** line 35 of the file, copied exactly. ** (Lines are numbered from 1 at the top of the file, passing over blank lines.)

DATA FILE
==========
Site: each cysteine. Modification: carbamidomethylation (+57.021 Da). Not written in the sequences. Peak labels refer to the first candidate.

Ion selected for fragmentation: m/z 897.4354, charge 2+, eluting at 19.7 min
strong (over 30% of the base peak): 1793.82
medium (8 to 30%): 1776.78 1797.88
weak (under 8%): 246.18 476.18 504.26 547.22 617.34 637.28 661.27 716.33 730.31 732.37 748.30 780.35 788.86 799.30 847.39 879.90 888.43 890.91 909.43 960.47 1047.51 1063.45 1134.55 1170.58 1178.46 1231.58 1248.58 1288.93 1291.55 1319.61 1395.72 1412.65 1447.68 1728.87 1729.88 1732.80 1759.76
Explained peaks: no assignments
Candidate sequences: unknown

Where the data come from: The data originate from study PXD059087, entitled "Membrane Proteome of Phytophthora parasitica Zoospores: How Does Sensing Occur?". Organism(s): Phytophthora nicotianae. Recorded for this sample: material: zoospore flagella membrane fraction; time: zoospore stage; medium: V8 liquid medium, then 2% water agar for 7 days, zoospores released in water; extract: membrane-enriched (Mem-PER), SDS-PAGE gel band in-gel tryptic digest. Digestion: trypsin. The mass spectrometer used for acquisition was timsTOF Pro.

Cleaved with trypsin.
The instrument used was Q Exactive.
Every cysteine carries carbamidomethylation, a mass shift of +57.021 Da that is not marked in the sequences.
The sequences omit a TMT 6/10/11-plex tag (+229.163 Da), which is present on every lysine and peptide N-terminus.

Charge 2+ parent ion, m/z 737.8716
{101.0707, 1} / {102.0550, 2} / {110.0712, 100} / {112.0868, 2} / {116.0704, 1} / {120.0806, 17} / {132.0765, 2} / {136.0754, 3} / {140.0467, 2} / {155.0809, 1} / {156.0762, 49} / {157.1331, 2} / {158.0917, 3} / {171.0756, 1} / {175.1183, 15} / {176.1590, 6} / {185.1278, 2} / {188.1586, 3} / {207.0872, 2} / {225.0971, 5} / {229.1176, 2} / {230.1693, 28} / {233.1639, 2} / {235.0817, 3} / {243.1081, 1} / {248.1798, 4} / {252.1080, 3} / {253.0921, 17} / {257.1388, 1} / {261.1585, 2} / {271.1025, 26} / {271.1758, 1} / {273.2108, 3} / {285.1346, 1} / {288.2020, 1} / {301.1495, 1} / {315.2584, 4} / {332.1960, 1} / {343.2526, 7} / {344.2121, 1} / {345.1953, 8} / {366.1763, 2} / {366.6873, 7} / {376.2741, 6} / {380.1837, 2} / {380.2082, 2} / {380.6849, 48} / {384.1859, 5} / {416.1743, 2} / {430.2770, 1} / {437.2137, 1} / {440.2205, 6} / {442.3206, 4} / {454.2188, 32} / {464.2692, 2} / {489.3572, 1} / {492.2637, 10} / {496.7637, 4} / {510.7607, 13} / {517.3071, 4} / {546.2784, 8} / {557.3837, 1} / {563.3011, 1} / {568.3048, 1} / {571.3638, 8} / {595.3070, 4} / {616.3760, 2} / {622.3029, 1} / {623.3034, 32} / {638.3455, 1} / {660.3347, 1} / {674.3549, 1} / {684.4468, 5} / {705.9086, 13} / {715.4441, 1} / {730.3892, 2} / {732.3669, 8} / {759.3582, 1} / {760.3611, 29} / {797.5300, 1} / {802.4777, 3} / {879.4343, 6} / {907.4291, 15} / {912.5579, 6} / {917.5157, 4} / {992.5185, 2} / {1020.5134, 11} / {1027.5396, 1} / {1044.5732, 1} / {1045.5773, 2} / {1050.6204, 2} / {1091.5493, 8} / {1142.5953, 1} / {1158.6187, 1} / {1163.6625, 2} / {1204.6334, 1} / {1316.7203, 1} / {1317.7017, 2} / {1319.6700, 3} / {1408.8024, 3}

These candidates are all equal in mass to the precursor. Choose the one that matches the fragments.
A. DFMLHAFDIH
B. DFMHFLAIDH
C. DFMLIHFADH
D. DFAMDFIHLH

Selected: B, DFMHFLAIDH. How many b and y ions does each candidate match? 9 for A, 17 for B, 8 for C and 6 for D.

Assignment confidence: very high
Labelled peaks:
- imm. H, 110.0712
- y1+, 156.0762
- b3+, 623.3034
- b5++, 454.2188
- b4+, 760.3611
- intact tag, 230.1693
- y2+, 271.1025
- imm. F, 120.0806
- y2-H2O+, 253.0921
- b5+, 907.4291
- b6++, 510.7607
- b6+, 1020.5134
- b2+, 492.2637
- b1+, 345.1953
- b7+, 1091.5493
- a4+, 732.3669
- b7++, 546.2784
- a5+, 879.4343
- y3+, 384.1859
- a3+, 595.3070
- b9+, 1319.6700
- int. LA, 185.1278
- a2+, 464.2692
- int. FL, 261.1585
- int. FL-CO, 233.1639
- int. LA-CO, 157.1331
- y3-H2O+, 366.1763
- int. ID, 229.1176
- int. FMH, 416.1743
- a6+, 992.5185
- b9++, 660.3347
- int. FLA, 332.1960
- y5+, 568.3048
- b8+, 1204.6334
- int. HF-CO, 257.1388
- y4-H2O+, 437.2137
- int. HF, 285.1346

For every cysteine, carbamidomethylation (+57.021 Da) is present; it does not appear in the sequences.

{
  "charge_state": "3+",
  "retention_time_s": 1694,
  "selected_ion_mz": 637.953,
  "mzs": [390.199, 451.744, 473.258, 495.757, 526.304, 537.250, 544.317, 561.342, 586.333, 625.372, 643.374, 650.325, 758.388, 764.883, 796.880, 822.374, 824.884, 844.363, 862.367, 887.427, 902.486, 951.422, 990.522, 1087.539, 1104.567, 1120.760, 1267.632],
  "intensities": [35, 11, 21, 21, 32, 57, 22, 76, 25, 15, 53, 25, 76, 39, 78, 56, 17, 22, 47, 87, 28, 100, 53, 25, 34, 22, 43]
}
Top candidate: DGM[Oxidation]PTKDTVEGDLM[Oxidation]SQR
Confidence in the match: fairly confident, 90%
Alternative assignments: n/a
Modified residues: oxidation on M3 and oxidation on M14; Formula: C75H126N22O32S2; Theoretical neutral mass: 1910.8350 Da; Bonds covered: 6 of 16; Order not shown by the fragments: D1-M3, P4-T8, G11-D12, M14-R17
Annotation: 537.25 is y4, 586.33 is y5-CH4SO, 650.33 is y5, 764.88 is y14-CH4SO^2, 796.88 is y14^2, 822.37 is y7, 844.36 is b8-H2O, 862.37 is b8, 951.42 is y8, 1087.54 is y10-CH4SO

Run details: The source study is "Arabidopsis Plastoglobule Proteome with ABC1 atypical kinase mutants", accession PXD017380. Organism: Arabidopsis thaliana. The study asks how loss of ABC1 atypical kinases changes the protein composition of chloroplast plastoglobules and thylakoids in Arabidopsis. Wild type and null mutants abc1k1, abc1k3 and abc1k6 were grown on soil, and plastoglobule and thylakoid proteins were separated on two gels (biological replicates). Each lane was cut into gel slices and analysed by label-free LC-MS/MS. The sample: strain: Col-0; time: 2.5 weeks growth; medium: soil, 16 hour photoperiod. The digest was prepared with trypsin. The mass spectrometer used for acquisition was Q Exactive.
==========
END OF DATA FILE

- b2+, 492.2637